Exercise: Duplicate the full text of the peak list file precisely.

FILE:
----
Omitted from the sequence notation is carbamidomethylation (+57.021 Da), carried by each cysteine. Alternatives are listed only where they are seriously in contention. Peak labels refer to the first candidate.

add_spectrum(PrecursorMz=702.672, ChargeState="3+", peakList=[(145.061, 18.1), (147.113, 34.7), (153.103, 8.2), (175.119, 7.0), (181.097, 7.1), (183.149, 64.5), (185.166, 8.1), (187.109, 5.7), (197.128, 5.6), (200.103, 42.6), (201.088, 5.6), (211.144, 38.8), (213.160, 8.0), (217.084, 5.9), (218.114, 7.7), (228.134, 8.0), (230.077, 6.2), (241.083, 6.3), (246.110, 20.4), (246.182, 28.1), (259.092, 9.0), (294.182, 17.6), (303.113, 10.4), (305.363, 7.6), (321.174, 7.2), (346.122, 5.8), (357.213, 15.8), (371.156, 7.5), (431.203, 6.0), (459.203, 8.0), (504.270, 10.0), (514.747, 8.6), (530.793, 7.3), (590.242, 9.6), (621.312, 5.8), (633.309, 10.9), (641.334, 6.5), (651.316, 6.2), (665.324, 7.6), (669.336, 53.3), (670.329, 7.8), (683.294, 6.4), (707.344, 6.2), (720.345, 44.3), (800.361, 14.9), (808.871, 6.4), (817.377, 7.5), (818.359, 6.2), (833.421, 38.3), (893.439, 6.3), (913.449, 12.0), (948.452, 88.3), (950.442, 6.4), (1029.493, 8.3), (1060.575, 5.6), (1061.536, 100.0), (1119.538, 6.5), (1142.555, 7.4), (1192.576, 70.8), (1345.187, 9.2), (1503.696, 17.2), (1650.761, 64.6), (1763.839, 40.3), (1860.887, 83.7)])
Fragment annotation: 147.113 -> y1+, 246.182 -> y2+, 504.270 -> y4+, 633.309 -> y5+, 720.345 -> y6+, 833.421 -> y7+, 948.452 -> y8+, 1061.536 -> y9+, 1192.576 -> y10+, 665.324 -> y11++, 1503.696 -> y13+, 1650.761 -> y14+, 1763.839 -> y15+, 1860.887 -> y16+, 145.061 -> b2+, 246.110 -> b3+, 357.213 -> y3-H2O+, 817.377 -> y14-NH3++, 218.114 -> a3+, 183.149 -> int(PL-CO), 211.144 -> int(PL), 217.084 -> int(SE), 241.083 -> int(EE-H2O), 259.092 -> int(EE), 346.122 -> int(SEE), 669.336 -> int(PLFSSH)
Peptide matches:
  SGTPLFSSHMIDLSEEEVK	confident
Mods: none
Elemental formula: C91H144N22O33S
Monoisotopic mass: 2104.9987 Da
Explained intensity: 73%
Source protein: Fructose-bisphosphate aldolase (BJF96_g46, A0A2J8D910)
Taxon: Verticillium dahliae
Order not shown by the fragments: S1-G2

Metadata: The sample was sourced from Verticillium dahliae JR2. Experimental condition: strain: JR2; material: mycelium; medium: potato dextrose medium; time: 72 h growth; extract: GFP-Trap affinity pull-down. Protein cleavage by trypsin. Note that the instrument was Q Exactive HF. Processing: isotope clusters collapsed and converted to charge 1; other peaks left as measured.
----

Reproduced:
Omitted from the sequence notation is carbamidomethylation (+57.021 Da), carried by each cysteine. Alternatives are listed only where they are seriously in contention. Peak labels refer to the first candidate.

add_spectrum(PrecursorMz=702.672, ChargeState="3+", peakList=[(145.061, 18.1), (147.113, 34.7), (153.103, 8.2), (175.119, 7.0), (181.097, 7.1), (183.149, 64.5), (185.166, 8.1), (187.109, 5.7), (197.128, 5.6), (200.103, 42.6), (201.088, 5.6), (211.144, 38.8), (213.160, 8.0), (217.084, 5.9), (218.114, 7.7), (228.134, 8.0), (230.077, 6.2), (241.083, 6.3), (246.110, 20.4), (246.182, 28.1), (259.092, 9.0), (294.182, 17.6), (303.113, 10.4), (305.363, 7.6), (321.174, 7.2), (346.122, 5.8), (357.213, 15.8), (371.156, 7.5), (431.203, 6.0), (459.203, 8.0), (504.270, 10.0), (514.747, 8.6), (530.793, 7.3), (590.242, 9.6), (621.312, 5.8), (633.309, 10.9), (641.334, 6.5), (651.316, 6.2), (665.324, 7.6), (669.336, 53.3), (670.329, 7.8), (683.294, 6.4), (707.344, 6.2), (720.345, 44.3), (800.361, 14.9), (808.871, 6.4), (817.377, 7.5), (818.359, 6.2), (833.421, 38.3), (893.439, 6.3), (913.449, 12.0), (948.452, 88.3), (950.442, 6.4), (1029.493, 8.3), (1060.575, 5.6), (1061.536, 100.0), (1119.538, 6.5), (1142.555, 7.4), (1192.576, 70.8), (1345.187, 9.2), (1503.696, 17.2), (1650.761, 64.6), (1763.839, 40.3), (1860.887, 83.7)])
Fragment annotation: 147.113 -> y1+, 246.182 -> y2+, 504.270 -> y4+, 633.309 -> y5+, 720.345 -> y6+, 833.421 -> y7+, 948.452 -> y8+, 1061.536 -> y9+, 1192.576 -> y10+, 665.324 -> y11++, 1503.696 -> y13+, 1650.761 -> y14+, 1763.839 -> y15+, 1860.887 -> y16+, 145.061 -> b2+, 246.110 -> b3+, 357.213 -> y3-H2O+, 817.377 -> y14-NH3++, 218.114 -> a3+, 183.149 -> int(PL-CO), 211.144 -> int(PL), 217.084 -> int(SE), 241.083 -> int(EE-H2O), 259.092 -> int(EE), 346.122 -> int(SEE), 669.336 -> int(PLFSSH)
Peptide matches:
  SGTPLFSSHMIDLSEEEVK	confident
Mods: none
Elemental formula: C91H144N22O33S
Monoisotopic mass: 2104.9987 Da
Explained intensity: 73%
Source protein: Fructose-bisphosphate aldolase (BJF96_g46, A0A2J8D910)
Taxon: Verticillium dahliae
Order not shown by the fragments: S1-G2

Metadata: The sample was sourced from Verticillium dahliae JR2. Experimental condition: strain: JR2; material: mycelium; medium: potato dextrose medium; time: 72 h growth; extract: GFP-Trap affinity pull-down. Protein cleavage by trypsin. Note that the instrument was Q Exactive HF. Processing: isotope clusters collapsed and converted to charge 1; other peaks left as measured.